Obama repeats call to aid Clinton with debt
President-elect Barack Obama yesterday asked supporters again to help Hillary Clinton, his former rival and now his choice for secretary of state, pay off her campaign debt.
Obama had asked soon after he and Clinton joined forces last summer, but this appeal is more urgent because once Clinton takes office, federal ethics rules severely restrict her fund-raising. "We welcome Hillary as a partner in our administration, and I hope you will show your support by helping Barack fulfill our campaign promise," said a letter signed by Vice President-elect Joe Biden.
At the beginning of November, Clinton owed $7.5 million to vendors, including about $5.3 million to the polling firm of Mark Penn, the Clintons' longtime political strategist.
Also, Clinton and her husband, Bill Clinton, will headline a major fund-raiser Dec. 15 in New York with "Ugly Betty" star America Ferrera as master of ceremonies. Clinton also plans to sell a children's book, "Dreams Taking Flight" by Kathleen Krull, about her pioneering candidacy.
Caroline Kennedy reported interested in Senate seat
WASHINGTON - Caroline Kennedy has spoken to Governor David Paterson of New York about the US Senate seat that will open when Hillary Clinton becomes secretary of state, according to a person familiar with the conversation.
Kennedy reached out to the governor to discuss the Senate seat, according to the Democratic source, who spoke on condition of anonymity because the conversation was private. The source would not disclose the details of the conversation.
Kennedy is the daughter of President Kennedy and a niece of Senator Edward M. Kennedy of Massachusetts and of Robert F. Kennedy, who held the New York seat from 1965 until his assassination in 1968.
As a prominent member of the Kennedy clan, Caroline Kennedy could overshadow many other New York politicians hoping to be Paterson's choice. Kennedy, who gave a high-profile endorsement to Barack Obama, spent much of 2008 taking bigger steps onto the public stage.
CNN poll assesses likely GOP candidates in 2012
It's not too early to start handicapping the Republican presidential field for 2012.
A CNN/Opinion Research Corp. poll released yesterday put Sarah Palin, the GOP vice presidential nominee, and Mike Huckabee, who contested the presidential nomination, at the head of the pack.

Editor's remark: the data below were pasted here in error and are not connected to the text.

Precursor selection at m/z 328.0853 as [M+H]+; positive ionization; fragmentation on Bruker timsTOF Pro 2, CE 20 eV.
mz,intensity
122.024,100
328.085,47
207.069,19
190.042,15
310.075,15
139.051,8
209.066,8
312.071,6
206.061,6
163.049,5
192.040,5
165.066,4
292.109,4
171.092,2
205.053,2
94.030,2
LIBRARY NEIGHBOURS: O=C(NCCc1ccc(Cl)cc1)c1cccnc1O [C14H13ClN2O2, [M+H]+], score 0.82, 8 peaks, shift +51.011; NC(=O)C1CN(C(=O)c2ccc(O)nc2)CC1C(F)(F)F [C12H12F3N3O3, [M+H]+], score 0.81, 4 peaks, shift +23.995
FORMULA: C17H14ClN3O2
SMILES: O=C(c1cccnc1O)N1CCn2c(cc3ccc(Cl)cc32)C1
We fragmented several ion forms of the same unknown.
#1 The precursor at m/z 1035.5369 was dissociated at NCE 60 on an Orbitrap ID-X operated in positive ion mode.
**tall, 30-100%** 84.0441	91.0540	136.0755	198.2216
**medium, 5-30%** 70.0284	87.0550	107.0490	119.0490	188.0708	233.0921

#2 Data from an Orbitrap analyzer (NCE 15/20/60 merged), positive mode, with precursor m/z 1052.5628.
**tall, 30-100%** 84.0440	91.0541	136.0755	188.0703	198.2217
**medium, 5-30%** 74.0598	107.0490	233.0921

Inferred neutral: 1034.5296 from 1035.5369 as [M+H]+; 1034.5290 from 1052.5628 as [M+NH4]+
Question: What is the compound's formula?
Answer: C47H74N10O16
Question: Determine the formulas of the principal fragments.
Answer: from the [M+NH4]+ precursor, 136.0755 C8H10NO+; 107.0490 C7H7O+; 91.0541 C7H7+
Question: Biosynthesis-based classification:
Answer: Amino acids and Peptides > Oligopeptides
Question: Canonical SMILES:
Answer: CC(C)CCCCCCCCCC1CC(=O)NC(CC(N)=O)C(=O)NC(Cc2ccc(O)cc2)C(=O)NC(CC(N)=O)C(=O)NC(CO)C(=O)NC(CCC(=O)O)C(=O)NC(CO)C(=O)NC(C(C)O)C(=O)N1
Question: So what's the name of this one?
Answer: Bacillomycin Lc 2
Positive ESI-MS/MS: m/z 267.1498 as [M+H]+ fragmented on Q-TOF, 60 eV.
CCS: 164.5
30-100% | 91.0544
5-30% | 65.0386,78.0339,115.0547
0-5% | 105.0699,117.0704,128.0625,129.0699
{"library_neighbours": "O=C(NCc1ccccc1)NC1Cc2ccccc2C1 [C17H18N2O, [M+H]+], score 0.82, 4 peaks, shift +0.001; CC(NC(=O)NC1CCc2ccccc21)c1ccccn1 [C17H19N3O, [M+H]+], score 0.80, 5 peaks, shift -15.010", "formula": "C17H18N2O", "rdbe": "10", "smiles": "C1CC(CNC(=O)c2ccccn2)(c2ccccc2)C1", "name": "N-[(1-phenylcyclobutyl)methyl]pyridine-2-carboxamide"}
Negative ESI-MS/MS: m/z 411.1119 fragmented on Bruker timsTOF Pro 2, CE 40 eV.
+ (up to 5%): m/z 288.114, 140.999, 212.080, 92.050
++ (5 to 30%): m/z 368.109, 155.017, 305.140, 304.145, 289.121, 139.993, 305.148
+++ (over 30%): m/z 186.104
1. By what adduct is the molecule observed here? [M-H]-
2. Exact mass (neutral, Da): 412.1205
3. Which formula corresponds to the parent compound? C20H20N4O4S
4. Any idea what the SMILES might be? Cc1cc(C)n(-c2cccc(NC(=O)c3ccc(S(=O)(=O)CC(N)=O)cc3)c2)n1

According to the survey, 67 percent of Republicans said they would be very or somewhat likely to support Palin, the Alaska governor, if she ran, while 65 percent said so of Huckabee, the former Arkansas governor.
Mitt Romney, former governor of Massachusetts, came in third at 61 percent, former New York mayor Rudy Giuliani got 57 percent, former House speaker Newt Gingrich had 52 percent, Governor Bobby Jindal of Louisiana had 44 percent, and Governor Charlie Crist of Florida got 32 percent.
The survey is a look at potential support, not a horse race snapshot.
Obama makes documents of transition team public
WASHINGTON - President-elect Barack Obama is making public details and documents of official meetings between his transition team and outside organizations such as interest groups.
The policy, outlined in a memo obtained by the Associated Press, is retroactive to the Nov. 4 election and covers the transition period until Jan. 20, when Obama is sworn into office as the country's 44th president.
Dated yesterday, the memo said that the transition team will post on its website the dates and organizations represented at official meetings in the transition headquarters and in agency offices, as well as any policy documents and written policy recommendations from such meetings.